Because the race scheme for Heterodera glycines was expanded recently from 5 to 16 races, the occurrence and distribution of races in Illinois need clarification. Forty-four populations of H. glycines were collected from sites in 23 of the 88 infested counties. Populations were tested using the differential soybean lines Pickett 71, Peking, PI 88788, and PI 90763. Lee 68 and Williams 82 were used as standards. Seedlings were grown in 7.5-cm-d clay pots and inoculated with 1,000 eggs and second-stage juveniles obtained from H. glycines-infested field soil. Plants were maintained in a greenhouse at 22-28 C. After 1 month, the number of first-generation white females that developed on each differential was determined and the race of the population was designated. Twenty-eight populations were race 3, twelve were race 1, two were race 5, one was race 2, and one was race 4. Populations of races 3 and 1 were widely distributed in the state. In 26 of the 28 race determinations, race designations using Williams 82 and Lee 68 were the same, indicating that if Lee 68 is not available, Williams 82 may be a suitable alternative for race tests done in the north central United States.
PMCID: PMC2619211  PMID: 19283174
distribution; Glycine max; Heterodera glycines; nematode race; soybean cyst nematode
8.  Nematodes Associated with Dieback Disease of Cranberries 
Journal of Nematology  1991;23(4S):629-633.
Hemicycliophora ritteri and Paratrichodorus minor were associated in high numbers with a previously unknown "dieback disease" of cranberry. Chemical treatment with nematicides and fungicides failed to control this disease. There were no correlations (P ≤ 0.05) among nematode numbers and yields of good or rotten berries, and with disease ratings. Nematodes were apparently not involved in the etiology of this dieback disease.
PMCID: PMC2619201  PMID: 19283175
cranberry; cranberry dieback; Hemicycliophora ritteri; nematode; Paratrichodorus minor; Vaccinium macrocarpon
9.  Efficacy of Ethoprop on Meloidogyne hapla and M. chitwoodi and Enhanced Biodegradation in Soil 
Journal of Nematology  1991;23(4):372-379.
Responses of egg masses, free eggs, and second-stage juveniles (J2) ofMeloidogyne hapla and M. chitwoodi to ethoprop were evaluated. The results indicated that J2 were the most sensitive, followed by free eggs and egg masses. In general, M. chitwoodi was more susceptible to ethoprop than M. hapla. Ethoprop at 7.2 μg a.i./g soil protected tomato roots from upward migrating M. chitwoodi for 5 weeks. The zone of protection was extended to 10 and 20 cm below the root zone when 3.6 and 7.2 cm water were applied over 8 days. Ethoprop at 1.8, 3.6, and 7.2 μg a.i./g soil degraded faster and killed fewer M. chitwoodi J2 in potato field soil previously exposed to ethoprop than in unexposed soil or sterilized exposed soil. The enhanced biodegradation property of the exposed soil lasted 17 months after the last application of ethoprop. The limited downward movement of ethoprop in the soil, migration of M. chitwoodi J2 into the treated zone, presence of resistant life stage(s) at the time of application, and loss of efficacy due to enhanced biodegradation may have a significant effect on the performance of ethoprop.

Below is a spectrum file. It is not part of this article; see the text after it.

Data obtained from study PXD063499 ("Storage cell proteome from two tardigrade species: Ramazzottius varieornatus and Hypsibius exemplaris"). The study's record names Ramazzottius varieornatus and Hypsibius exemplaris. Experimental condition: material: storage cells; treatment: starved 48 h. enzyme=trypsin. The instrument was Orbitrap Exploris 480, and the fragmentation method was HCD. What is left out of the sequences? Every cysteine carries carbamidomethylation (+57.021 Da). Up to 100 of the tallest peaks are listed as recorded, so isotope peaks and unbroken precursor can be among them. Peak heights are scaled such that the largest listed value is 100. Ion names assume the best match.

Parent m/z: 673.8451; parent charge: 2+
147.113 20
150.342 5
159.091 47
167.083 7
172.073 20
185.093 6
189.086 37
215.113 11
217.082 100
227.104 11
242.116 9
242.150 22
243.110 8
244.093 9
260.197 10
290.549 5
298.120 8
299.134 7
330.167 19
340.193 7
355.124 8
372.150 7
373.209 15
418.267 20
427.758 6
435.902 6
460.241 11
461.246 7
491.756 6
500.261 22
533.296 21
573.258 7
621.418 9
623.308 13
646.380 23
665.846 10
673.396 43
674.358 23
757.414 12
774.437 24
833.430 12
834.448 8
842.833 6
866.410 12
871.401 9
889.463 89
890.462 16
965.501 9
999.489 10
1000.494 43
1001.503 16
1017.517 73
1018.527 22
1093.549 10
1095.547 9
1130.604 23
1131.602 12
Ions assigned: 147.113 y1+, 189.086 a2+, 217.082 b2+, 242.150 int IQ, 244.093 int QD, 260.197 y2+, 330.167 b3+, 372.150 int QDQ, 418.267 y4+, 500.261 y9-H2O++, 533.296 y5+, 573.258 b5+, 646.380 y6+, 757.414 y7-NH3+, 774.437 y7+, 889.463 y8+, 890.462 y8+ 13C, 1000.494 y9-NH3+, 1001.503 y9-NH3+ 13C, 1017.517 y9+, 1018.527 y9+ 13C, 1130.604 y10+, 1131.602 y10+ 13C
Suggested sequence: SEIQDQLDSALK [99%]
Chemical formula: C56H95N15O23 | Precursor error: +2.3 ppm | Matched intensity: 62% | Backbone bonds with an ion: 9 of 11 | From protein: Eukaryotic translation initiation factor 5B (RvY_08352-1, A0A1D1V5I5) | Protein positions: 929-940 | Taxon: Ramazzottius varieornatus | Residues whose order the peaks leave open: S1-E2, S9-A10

PMCID: PMC2619193  PMID: 19283141
biodegradation; Columbia root-knot nematode; ethoprop; Meloidogyne chitwoodi; Meloidogyne hapla; migration; nematicide; nematode; northern root-knot nematode; potato; Solanum tuberosum
10.  Cryopreservation of Steinernema carpocapsae and Heterorhabditis bacteriophora 
Journal of Nematology  1991;23(4):432-437.
A method for the cryopreservation of third-stage infective juveniles (IJ) of Steinernema carpocapsae and Heterorhabiditis bacteriophora was developed. Cryoprotection was achieved by incubating the nematodes in 22% glycerol (S. carpocapsae) or 14% glycerol (H. bacteriophora) for 24 hours, followed by 70% methanol at 0 C for 10 minutes. The viability of S. carpocapsae frozen in liquid nitrogen as 20 μl volumes spread over cover slip glass was > 80%. Survival of H. bacteriophora frozen on glass varied from 10 to 60% but was improved to > 80% by replacing the glass with filter paper. Cryopreservation and storage of 1-ml aliqots of S. carpocapsae IJ resulted in > 50% survival after 8 months; pathogenicity was retained and normal in vitro development took place. Trehalose and glycerol levels increased and glycogen levels decreased during incubation of S. carpocapsae IJ in glycerol. Normal levels of trehalose, glycerol and glycogen were restored during post freezing rehydration.
PMCID: PMC2619178  PMID: 19283150
cryopreservation; desiccation; entomopathogenic nematode; Heterorhabditis bacteriophora; nematode; Steinernema carpocapsae
12.  Nematode Population Changes and Forage Yields of Six Corn and Sorghum Cultivars 
Journal of Nematology  1991;23(4S):673-677.
Two temperate corn (Zea mays) hybrids (Pioneer 3320 and Northrup King 508), two tropical corn cultivars (Pioneer X304C hybrid and Florida SYN-1 experimental open pollinated cultivar), the sorghum (Sorghum bicolor) x sudangrass (Sorghum sudanense) hybrid DeKalb SX-17, and the sorghum hybrid DeKalb FS25E were compared for effect on nematode densities and forage yield in three plantings (one single-crop and one double-crop system) in Florida. Final population densities of Meloidogyne incognita in the three plantings ranged from 0 to 13/100 cm³ soil on the two Sorghum spp. and were lower (P ≤ 0.001) than those obtained on the corn cultivars (range 147 to 762/100 cm³ soil). Early planted temperate corn and sorghum generally gave higher forage yields than did tropical corn. As second crops in double-cropping systems, tropical corn cultivars generally produced greater yields than temperate corn hybrids did. At 35% dry matter, double crop forage corn yield ranged from 51.1 to 64.8 ton/ha, and sorghum ranged from 79.8 to 102.2 ton/ ha. Tropical corn, forage sorghum, and sorghum-sudangrass were profitably grown at all planting dates. Late summer planting of temperate corn was unprofitable. DeKalb SX-17 sorghum x sudangrass first crop plus the ratoon double crop gave the highest net return of $1,133/ha. Among the corn cultivars, Florida SYN-1 gave the highest double crop net return of $652/ha.